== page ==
St. Paul, in writing to the Philippians, has such powerful and great confidence. "The good work God has begun in you, God will bring to fulfillment." Why did Paul know that? Because even though he was in prison and had been treated harshly and kept in chains (the prison where he was was a dungeon -- it was very harsh), because Paul had experienced God coming upon him powerfully when he was first converted, he could always remember and with confidence say, "What God has begun, God will bring to completion."
We need to pray during the season of Advent that we can have that kind of a solid hope, remembering all the good that God has already brought into our lives and confident that God who has brought this goodness into our lives will bring it to completion, to fullness. So we have hope, or we pray that we will have hope, during this season of Advent that this new coming of Jesus will bring about change in our world, bring about the Reign of God in a fuller way than has been present before.
But we not only need to have hope that we learn from Paul and Baruch. We must also listen to John the Baptist, the one sent by God to prepare the way for Jesus. John comes into our midst proclaiming, "Yes, Jesus is coming! The Reign of God is about to break forth into our world." But we must begin to change our lives -- to live according to the ways of the Reign of God. And it's for this world, it's for this time, it's for now, not some future time in the afterlife. No, it's right now that Jesus asks us, "Change your lives." John says he's preaching for repentance to bring about the forgiveness of sins. What he means by that repentance is a change in our lives.
Next Sunday we'll be celebrating the Sacrament of Reconciliation, and we've prepared for that and will be preparing for that during this week. I'm sure that for many of us that means, as we begin to prepare for the sacrament, to think about individual sins we've committed and how we have to try to be better and so on. And then we think that our repentance is trying not to do those things again. Well it should be deeper than that -- not just a listing of sins. We should be looking deeply into our lives. How closely do we follow the way of Jesus in this world, at this time? Are we really open to being changed?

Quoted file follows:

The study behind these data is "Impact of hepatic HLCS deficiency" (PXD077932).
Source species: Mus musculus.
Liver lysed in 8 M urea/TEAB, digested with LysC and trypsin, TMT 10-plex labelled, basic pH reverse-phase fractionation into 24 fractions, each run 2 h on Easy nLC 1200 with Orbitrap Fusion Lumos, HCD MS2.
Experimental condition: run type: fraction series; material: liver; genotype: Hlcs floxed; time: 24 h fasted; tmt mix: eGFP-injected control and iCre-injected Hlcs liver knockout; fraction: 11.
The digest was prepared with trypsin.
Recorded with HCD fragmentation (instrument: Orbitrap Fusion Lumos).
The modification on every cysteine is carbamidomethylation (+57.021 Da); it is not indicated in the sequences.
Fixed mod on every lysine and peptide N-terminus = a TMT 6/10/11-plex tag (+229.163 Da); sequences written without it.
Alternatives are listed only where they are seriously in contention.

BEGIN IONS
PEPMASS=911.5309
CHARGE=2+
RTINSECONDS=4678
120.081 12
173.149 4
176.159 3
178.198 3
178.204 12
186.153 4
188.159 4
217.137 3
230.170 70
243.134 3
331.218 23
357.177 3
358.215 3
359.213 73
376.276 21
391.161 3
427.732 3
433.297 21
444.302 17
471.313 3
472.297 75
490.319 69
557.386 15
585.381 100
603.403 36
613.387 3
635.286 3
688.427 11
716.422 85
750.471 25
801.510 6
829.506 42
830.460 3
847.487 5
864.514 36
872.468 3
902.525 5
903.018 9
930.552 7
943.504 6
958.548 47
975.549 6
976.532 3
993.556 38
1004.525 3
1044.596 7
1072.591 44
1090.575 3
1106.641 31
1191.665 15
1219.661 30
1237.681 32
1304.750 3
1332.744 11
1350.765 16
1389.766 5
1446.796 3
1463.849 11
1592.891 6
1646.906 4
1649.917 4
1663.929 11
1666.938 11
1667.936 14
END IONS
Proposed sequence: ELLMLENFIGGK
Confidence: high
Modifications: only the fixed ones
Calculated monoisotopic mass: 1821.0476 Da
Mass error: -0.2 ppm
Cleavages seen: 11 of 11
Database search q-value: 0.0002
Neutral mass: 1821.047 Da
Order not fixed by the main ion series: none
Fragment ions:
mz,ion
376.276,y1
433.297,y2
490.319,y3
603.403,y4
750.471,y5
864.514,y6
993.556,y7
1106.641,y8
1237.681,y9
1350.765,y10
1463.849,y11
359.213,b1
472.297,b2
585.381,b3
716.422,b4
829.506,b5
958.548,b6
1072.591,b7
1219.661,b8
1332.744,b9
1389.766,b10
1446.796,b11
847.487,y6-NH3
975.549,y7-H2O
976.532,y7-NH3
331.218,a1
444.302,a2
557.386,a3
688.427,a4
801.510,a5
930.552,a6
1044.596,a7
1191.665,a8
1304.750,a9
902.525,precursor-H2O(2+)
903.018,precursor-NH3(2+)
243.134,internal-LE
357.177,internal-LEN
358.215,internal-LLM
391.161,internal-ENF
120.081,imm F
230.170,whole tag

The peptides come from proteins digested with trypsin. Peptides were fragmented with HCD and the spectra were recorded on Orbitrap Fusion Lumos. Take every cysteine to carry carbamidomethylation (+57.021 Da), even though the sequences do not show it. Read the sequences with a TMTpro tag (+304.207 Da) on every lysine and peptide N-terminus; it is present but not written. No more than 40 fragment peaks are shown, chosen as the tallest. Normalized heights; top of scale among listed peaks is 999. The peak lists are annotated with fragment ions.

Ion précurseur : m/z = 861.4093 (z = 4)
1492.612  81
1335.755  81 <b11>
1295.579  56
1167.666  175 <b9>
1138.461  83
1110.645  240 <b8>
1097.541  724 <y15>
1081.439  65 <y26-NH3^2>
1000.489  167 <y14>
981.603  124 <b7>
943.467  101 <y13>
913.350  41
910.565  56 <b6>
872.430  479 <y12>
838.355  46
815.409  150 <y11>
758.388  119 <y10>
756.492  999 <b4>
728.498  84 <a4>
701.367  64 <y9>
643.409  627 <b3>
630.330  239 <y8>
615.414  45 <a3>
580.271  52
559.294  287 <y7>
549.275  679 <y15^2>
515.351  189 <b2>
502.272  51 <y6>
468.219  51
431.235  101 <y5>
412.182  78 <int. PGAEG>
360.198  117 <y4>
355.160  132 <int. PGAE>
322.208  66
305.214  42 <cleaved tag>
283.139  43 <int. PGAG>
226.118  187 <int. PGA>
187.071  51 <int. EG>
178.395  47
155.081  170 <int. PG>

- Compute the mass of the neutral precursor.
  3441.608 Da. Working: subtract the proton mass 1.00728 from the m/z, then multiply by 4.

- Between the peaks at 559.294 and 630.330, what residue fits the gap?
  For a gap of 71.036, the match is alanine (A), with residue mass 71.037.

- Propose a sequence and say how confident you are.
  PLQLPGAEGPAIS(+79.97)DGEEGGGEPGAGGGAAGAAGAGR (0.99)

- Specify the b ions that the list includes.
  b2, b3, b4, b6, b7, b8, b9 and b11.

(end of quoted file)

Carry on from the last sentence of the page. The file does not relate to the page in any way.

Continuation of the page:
There are two values of Jesus that if we take them seriously will dramatically change our lives. And they're very challenging; it's very hard for us in the world in which we live to open ourselves to this kind of conversion. The first that I think of is because of the country in which we live -- page through your newspaper and see how many pages of ads
When I reflect on these lessons, I think about the world in which we live. It's a world in which we, too, can become very discouraged and we can feel a sense of loss at times. Someone very close to us dies. Or if you think beyond yourself, in a sense, and think of what's going on in the world around us -- people in exile. Just the people in Iraq for example -- 1.6 million of them in internal exile. They've had to flee their homes, leaving everything behind. 1.8 million external exiles have fled the country. 1,000 flee every week. We must pray for them and keep them close in our hearts so that even in the midst of that terrible experience they can know that God is near so they can continue to know a deep sense of serenity, of peace, even joy.